** The airport is just outside of town – you can likely make arrangements with your hotel, Inn or B&B to retrieve you. If not, there is a taxi in town – Churchill Taxi – (204) 675-2345.
** Car doors are never locked in case a passerby needs immediate protection from a polar bear and polar bear costumes are strictly prohibited for treat-or-treaters during Halloween.
What To Pack :
Summer is a beautiful time to visit Churchill, the flora is teeming with colourful blooms, the beluga whales are swimming into the Churchill River by the thousands, and the long Summer days offer plenty of daylight to view incredible wildlife. I went from August 26-August 31. It’s just at the end of the Summer season – the belugas are getting ready to leave and the polar bears aren’t quite ready to hitch a ride on the ice quite yet (that starts the beginning of October and lasts about 6 weeks), BUT my adventure DID NOT DISAPPOINT! I saw everything I came to see and more.
Although Churchill is considered a subarctic climate, you may be surprised to hear that it can get quite warm in the Summer. The 5 days I was there it was 21˚C-22˚C with the sun out, it was hot.
My list is for the Summer months, I’ve not included the basics you should pack (that’s up to you).
Boots, Socks and Jacket: In the Summer you can get by with a solid pair of running shoes or hiking boots. I arrived in Churchill on August 26, 2021 and it was 22˚C, it was GORGEOUS! This is my favourite weather. I was comfortable wearing my Adidas slides while out and about around town, for any distances I wore my hiking boots.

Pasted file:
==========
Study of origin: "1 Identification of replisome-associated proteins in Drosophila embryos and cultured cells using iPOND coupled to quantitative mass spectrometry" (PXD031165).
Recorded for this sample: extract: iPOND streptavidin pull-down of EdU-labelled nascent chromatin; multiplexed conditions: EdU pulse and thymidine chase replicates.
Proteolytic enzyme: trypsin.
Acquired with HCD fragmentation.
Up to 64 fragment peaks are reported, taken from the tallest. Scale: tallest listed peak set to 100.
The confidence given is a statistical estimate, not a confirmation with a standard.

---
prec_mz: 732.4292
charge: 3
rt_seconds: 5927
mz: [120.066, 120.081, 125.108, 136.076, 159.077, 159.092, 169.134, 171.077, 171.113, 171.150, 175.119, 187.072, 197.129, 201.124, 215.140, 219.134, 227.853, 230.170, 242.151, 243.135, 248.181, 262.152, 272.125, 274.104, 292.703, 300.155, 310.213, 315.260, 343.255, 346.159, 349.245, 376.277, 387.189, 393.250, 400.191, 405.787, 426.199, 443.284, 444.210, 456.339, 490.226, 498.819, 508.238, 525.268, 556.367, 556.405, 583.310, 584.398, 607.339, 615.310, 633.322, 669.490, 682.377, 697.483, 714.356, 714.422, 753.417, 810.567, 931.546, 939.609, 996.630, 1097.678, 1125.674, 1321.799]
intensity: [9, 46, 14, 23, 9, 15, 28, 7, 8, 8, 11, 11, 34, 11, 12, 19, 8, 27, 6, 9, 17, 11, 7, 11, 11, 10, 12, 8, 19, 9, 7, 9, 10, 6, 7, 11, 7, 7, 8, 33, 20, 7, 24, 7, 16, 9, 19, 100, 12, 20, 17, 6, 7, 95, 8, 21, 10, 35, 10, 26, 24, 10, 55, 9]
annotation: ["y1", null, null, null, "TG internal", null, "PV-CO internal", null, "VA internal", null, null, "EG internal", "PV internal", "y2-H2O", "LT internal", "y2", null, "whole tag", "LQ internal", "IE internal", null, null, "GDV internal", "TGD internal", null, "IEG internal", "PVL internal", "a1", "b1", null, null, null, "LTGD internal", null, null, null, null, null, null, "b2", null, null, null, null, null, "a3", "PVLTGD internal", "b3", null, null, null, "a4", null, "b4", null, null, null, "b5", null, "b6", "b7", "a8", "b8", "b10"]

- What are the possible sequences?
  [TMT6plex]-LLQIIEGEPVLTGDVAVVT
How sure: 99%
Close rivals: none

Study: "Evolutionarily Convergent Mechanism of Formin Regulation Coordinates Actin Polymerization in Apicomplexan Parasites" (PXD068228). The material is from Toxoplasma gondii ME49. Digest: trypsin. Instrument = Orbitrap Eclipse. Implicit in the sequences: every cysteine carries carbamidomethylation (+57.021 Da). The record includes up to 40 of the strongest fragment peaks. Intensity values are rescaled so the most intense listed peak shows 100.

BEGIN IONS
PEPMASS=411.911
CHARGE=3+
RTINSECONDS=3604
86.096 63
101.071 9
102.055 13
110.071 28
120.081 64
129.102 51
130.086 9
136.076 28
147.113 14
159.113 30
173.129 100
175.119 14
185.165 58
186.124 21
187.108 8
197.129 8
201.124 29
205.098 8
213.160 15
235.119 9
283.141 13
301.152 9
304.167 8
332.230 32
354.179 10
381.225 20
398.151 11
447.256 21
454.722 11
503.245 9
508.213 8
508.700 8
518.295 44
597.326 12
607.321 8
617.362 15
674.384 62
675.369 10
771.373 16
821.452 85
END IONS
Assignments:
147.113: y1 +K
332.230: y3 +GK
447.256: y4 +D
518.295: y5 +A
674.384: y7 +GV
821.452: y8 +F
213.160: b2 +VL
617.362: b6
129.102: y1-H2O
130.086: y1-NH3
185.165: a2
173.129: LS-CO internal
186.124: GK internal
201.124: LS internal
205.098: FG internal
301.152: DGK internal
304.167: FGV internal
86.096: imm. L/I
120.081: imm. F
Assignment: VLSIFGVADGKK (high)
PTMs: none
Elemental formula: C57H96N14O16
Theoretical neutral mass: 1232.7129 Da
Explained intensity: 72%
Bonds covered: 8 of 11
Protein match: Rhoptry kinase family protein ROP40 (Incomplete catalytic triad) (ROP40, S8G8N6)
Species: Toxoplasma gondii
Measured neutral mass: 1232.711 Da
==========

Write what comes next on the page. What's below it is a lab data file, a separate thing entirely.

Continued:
In terms of coats, I brought my light down filled puffer coat (that I normally wear for hiking) and a lined lumberjacket so I could layer. I didn’t require either of them during the day, however it did get cooler at night, especially by the bay watching the auroras.
Hat and Gloves: I brought a pair of mitts and a pair of thin knit gloves. I also brought a Carhartt toque. I only used these in the evenings watching the Northern Lights. But you never know when the weather will turn so come prepared for anything.
A Good Camera: Unfortunately, I didn’t bring my decent Sony Alpha, I wasn’t expecting to be in Manitoba as long as I have been, and I thought of it too late to have it shipped out to me. Even if I did, I still haven’t purchased a 300 mm lens. So, I managed as best I could with my iPhone 8 Plus which has dual cameras and takes decent photos.
Thankfully Angela at my B&B is a professional photographer and offers town tours if you stay that the B&B, for $99.00/pp for 2+ hours …. WORTH every cent! I will discuss where I stayed in a separate blog.
I also Airdrop swapped with others.
Binoculars: You could use a monocular if you prefer, you just need something that can help you see at a distance. I found these helpful to view birds and scope out polar bears. Binoculars are also an ideal way to view the night sky. Even inexpensive models can give depth to craters on the moon, and enhance the colour and shape of stars and planets. I picked mine up for under $20.00 at Walmart.
Deterrents: When visiting Churchill, you should be aware that a polar bear may be encountered anywhere at any time of the year and while not expected, be prepared (like a good Scout!). Before your trip, discuss possible plans of action for dealing with bears in a variety of circumstances and be sure everyone understands what to do. The actions of each individual either contribute to or detract from the safety of everyone else. For information on how to deal with a possible encounter read this pamphlet here, specifically created by the government of Manitoba to address visits to Churchill.